I agree with what you say – which is good, because now it appears you, Hannah and I (and possibly
    others) largely agree, implying this discussion has actually been productive. Hurrah for Warwick blogs,
    of which this is my first experience!

    02 Mar 2006, 22:18

  39. Robert O'Toole

    Oh well, some people just have to choose the inferior option.

    03 Mar 2006, 00:34

  40. I just get annoyed by all the (as i shall always know them) Chelsea Tractors.

    I know there are larger vehicles, but so are the MPV / SUV thingys. and i swear the MPV/SUV things are better environmentally than the 4×4's.

    But my real pet-hate is when people using these vehicles ONLY in built up ares do not remove the bull-bars from the front of them. These are leathal. If (god forbid) they knocked down a child, it wouldnt matter about their speed, cos the bull-bars would apply all the force at one point (at high pressure) and thus killing or seriouly injuring the child in the process.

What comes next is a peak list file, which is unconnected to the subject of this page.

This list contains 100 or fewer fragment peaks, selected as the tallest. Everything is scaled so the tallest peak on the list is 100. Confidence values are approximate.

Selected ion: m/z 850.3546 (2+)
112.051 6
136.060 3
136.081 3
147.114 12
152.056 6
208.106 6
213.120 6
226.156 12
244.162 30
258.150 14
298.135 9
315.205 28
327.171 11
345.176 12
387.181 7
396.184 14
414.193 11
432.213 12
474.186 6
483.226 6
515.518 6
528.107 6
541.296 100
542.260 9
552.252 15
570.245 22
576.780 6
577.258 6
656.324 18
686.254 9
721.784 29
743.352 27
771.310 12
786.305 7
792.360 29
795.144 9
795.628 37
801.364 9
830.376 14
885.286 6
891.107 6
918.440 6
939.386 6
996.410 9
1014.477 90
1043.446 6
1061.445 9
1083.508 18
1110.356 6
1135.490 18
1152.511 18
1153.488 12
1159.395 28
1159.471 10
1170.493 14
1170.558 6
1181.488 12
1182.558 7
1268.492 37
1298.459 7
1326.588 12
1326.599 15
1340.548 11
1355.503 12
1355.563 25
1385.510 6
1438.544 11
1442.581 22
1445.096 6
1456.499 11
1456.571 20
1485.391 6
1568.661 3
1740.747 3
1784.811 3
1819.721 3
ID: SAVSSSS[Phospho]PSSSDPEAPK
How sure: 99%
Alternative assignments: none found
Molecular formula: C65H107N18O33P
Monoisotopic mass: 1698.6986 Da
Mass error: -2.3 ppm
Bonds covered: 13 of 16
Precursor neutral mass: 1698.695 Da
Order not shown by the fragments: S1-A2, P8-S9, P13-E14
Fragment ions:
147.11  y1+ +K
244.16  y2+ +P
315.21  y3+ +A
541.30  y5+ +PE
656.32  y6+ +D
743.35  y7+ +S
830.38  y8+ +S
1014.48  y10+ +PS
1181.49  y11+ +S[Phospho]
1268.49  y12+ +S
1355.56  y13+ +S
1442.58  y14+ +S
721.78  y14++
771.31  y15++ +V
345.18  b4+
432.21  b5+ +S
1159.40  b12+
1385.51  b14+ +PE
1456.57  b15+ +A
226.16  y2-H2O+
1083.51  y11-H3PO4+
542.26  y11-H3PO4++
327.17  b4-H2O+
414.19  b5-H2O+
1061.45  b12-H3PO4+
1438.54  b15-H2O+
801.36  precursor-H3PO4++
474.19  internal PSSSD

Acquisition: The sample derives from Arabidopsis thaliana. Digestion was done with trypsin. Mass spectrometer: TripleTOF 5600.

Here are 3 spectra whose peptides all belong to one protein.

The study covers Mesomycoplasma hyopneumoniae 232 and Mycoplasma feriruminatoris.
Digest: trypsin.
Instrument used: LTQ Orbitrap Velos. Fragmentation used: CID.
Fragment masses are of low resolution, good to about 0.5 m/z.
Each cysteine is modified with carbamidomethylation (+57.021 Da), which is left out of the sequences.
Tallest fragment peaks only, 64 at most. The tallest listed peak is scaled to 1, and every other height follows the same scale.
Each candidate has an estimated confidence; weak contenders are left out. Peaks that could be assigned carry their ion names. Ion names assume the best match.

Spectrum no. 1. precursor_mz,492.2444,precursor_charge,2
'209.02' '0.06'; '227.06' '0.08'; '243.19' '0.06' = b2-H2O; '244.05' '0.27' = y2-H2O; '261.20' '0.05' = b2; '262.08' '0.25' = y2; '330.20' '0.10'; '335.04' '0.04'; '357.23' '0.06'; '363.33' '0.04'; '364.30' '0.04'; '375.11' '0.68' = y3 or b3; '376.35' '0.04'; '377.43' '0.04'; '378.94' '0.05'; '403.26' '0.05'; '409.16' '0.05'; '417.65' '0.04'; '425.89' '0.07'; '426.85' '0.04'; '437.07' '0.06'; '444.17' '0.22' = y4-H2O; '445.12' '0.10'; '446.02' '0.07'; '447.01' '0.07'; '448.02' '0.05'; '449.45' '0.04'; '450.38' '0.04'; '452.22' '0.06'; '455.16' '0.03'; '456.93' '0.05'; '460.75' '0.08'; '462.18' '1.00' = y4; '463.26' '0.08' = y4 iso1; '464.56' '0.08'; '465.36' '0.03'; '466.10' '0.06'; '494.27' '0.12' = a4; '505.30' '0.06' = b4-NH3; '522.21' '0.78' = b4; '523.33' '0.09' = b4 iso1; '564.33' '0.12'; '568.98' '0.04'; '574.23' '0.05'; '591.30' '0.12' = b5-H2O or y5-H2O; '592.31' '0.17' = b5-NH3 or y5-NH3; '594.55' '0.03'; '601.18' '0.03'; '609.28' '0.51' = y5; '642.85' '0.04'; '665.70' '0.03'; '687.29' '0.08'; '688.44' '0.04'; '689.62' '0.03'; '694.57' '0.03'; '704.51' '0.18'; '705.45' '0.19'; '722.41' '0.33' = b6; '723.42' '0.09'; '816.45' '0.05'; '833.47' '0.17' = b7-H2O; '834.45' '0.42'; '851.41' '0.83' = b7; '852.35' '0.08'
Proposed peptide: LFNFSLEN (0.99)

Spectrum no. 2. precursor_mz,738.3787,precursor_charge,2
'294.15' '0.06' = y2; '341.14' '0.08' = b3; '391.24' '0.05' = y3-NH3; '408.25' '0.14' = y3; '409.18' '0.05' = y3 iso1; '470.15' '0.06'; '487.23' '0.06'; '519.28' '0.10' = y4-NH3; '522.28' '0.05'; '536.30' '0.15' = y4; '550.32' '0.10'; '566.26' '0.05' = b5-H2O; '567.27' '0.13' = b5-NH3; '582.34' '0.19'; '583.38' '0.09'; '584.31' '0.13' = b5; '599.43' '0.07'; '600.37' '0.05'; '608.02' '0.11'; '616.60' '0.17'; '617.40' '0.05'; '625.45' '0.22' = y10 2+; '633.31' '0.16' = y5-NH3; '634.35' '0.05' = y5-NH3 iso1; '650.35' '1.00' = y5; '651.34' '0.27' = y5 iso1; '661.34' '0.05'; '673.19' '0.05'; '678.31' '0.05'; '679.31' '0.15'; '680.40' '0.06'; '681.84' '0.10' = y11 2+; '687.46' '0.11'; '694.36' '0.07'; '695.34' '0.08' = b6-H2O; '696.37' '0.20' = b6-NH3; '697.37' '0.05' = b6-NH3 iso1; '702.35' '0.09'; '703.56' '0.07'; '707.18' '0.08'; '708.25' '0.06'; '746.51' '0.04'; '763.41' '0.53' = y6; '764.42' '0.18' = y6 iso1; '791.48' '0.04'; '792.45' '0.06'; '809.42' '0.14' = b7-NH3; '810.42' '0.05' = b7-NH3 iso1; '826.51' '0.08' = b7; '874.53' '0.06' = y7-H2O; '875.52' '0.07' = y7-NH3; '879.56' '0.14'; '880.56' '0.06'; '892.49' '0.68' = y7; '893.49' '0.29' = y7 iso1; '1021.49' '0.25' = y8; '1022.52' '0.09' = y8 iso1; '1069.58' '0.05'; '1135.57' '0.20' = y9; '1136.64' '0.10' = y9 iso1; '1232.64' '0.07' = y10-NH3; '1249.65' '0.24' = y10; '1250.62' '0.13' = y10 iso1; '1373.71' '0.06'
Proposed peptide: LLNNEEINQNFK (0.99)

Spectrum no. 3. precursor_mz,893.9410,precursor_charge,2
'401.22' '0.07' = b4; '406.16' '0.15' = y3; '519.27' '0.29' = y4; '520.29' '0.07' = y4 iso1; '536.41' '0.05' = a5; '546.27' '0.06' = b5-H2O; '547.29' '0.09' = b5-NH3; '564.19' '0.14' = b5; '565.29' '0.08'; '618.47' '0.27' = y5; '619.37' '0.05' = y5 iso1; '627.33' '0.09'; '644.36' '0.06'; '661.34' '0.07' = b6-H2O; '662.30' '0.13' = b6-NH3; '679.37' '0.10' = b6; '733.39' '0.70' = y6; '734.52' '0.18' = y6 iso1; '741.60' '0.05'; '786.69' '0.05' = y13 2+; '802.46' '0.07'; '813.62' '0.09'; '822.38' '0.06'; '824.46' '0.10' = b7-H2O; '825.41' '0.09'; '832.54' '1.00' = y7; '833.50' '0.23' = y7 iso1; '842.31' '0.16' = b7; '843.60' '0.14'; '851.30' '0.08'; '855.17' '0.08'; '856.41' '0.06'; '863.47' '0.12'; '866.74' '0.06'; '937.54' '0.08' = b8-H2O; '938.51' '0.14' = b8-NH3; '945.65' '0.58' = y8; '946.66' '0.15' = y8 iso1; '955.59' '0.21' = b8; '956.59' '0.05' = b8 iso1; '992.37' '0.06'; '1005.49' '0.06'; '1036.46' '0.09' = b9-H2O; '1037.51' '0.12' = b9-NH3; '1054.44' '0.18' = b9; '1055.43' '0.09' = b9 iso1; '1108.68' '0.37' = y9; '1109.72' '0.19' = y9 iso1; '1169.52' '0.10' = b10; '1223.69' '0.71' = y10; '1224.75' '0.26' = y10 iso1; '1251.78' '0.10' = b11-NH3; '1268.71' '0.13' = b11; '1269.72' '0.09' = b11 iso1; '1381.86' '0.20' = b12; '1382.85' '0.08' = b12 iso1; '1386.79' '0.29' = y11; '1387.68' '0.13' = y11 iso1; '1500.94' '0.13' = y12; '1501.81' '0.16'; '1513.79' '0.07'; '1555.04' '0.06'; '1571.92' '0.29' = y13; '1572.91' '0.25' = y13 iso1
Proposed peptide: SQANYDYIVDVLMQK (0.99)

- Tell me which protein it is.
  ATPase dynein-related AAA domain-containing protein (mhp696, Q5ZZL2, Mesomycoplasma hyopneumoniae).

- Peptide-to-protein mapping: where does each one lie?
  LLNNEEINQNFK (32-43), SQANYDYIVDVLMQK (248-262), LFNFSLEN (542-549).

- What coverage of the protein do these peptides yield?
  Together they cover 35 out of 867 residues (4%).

Take 'em off!

    03 Mar 2006, 01:43

  41. Franc: Its good that your introduction to WB's has been positive, I think such discussions are invaluable in prompting thoughtful debate. Anything that helps individuals improve their driving skills has to be good. I have thought a lot more about my driving since attending a Speed Awareness Course rather last year (following being 1mph over the acceptable range by a speed camera, which I am rather ashamed of). It was a really well run course and made me realise how important it is to develop my driving skills and to never become complacent on the road. A lot of regions are now offering this to first-time offenders in this category, and I would love to see that extended. Educating people is usually far more effective than simply penalising them alone.